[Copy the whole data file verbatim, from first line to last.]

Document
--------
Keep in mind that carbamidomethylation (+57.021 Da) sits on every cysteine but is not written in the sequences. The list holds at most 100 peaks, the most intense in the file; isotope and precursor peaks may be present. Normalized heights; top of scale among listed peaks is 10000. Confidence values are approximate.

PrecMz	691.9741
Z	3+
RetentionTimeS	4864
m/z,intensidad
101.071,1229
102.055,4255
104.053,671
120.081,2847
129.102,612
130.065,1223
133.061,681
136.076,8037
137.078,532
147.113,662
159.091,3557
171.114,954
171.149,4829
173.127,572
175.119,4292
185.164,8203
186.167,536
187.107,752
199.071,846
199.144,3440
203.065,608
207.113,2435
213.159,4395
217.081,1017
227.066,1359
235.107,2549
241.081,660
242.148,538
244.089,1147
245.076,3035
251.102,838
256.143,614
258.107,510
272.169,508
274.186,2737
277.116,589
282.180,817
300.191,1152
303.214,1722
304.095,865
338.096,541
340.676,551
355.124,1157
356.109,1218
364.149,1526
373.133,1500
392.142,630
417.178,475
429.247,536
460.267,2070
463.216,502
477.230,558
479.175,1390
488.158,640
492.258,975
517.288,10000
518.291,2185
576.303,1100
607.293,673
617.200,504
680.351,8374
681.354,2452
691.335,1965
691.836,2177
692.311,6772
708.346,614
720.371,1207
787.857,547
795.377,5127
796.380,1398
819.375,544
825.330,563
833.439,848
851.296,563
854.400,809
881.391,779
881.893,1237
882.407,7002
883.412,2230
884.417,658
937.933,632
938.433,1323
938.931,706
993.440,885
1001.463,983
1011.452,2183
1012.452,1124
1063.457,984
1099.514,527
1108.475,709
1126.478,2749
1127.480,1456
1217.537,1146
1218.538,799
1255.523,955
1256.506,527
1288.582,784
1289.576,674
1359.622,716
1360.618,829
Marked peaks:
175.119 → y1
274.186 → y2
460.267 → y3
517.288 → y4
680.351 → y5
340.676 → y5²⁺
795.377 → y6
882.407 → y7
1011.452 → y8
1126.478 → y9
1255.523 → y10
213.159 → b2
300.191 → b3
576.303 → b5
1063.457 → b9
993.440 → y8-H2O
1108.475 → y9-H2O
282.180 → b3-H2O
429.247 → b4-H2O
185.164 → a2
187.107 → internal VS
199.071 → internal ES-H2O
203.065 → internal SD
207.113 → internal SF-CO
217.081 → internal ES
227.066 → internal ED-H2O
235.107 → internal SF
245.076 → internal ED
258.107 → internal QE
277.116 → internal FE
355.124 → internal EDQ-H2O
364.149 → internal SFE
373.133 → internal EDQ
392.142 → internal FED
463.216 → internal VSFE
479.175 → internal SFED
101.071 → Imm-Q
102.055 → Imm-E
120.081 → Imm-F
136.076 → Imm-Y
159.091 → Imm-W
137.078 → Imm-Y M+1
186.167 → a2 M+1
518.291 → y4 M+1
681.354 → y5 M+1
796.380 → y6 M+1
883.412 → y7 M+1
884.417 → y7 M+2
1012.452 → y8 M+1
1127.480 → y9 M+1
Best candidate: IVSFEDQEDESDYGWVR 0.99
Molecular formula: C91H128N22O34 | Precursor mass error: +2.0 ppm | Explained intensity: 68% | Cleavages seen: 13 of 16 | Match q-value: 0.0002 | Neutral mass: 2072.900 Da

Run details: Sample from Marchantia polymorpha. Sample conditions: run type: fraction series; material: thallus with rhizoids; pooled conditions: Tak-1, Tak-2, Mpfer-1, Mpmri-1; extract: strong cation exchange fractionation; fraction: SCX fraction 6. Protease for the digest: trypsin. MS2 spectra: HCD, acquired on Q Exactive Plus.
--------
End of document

Keep in mind that carbamidomethylation (+57.021 Da) sits on every cysteine but is not written in the sequences. The list holds at most 100 peaks, the most intense in the file; isotope and precursor peaks may be present. Normalized heights; top of scale among listed peaks is 10000. Confidence values are approximate.

PrecMz	691.9741
Z	3+
RetentionTimeS	4864
m/z,intensidad
101.071,1229
102.055,4255
104.053,671
120.081,2847
129.102,612
130.065,1223
133.061,681
136.076,8037
137.078,532
147.113,662
159.091,3557
171.114,954
171.149,4829
173.127,572
175.119,4292
185.164,8203
186.167,536
187.107,752
199.071,846
199.144,3440
203.065,608
207.113,2435
213.159,4395
217.081,1017
227.066,1359
235.107,2549
241.081,660
242.148,538
244.089,1147
245.076,3035
251.102,838
256.143,614
258.107,510
272.169,508
274.186,2737
277.116,589
282.180,817
300.191,1152
303.214,1722
304.095,865
338.096,541
340.676,551
355.124,1157
356.109,1218
364.149,1526
373.133,1500
392.142,630
417.178,475
429.247,536
460.267,2070
463.216,502
477.230,558
479.175,1390
488.158,640
492.258,975
517.288,10000
518.291,2185
576.303,1100
607.293,673
617.200,504
680.351,8374
681.354,2452
691.335,1965
691.836,2177
692.311,6772
708.346,614
720.371,1207
787.857,547
795.377,5127
796.380,1398
819.375,544
825.330,563
833.439,848
851.296,563
854.400,809
881.391,779
881.893,1237
882.407,7002
883.412,2230
884.417,658
937.933,632
938.433,1323
938.931,706
993.440,885
1001.463,983
1011.452,2183
1012.452,1124
1063.457,984
1099.514,527
1108.475,709
1126.478,2749
1127.480,1456
1217.537,1146
1218.538,799
1255.523,955
1256.506,527
1288.582,784
1289.576,674
1359.622,716
1360.618,829
Marked peaks:
175.119 → y1
274.186 → y2
460.267 → y3
517.288 → y4
680.351 → y5
340.676 → y5²⁺
795.377 → y6
882.407 → y7
1011.452 → y8
1126.478 → y9
1255.523 → y10
213.159 → b2
300.191 → b3
576.303 → b5
1063.457 → b9
993.440 → y8-H2O
1108.475 → y9-H2O
282.180 → b3-H2O
429.247 → b4-H2O
185.164 → a2
187.107 → internal VS
199.071 → internal ES-H2O
203.065 → internal SD
207.113 → internal SF-CO
217.081 → internal ES
227.066 → internal ED-H2O
235.107 → internal SF
245.076 → internal ED
258.107 → internal QE
277.116 → internal FE
355.124 → internal EDQ-H2O
364.149 → internal SFE
373.133 → internal EDQ
392.142 → internal FED
463.216 → internal VSFE
479.175 → internal SFED
101.071 → Imm-Q
102.055 → Imm-E
120.081 → Imm-F
136.076 → Imm-Y
159.091 → Imm-W
137.078 → Imm-Y M+1
186.167 → a2 M+1
518.291 → y4 M+1
681.354 → y5 M+1
796.380 → y6 M+1
883.412 → y7 M+1
884.417 → y7 M+2
1012.452 → y8 M+1
1127.480 → y9 M+1
Best candidate: IVSFEDQEDESDYGWVR 0.99
Molecular formula: C91H128N22O34 | Precursor mass error: +2.0 ppm | Explained intensity: 68% | Cleavages seen: 13 of 16 | Match q-value: 0.0002 | Neutral mass: 2072.900 Da

Run details: Sample from Marchantia polymorpha. Sample conditions: run type: fraction series; material: thallus with rhizoids; pooled conditions: Tak-1, Tak-2, Mpfer-1, Mpmri-1; extract: strong cation exchange fractionation; fraction: SCX fraction 6. Protease for the digest: trypsin. MS2 spectra: HCD, acquired on Q Exactive Plus.